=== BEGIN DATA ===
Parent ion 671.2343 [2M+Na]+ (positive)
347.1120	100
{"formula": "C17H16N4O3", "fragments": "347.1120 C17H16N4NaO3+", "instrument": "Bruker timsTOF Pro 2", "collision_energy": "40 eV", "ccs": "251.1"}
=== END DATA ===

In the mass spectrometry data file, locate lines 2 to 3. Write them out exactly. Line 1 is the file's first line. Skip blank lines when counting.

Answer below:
347.1120	100
{"formula": "C17H16N4O3", "fragments": "347.1120 C17H16N4NaO3+", "instrument": "Bruker timsTOF Pro 2", "collision_energy": "40 eV", "ccs": "251.1"}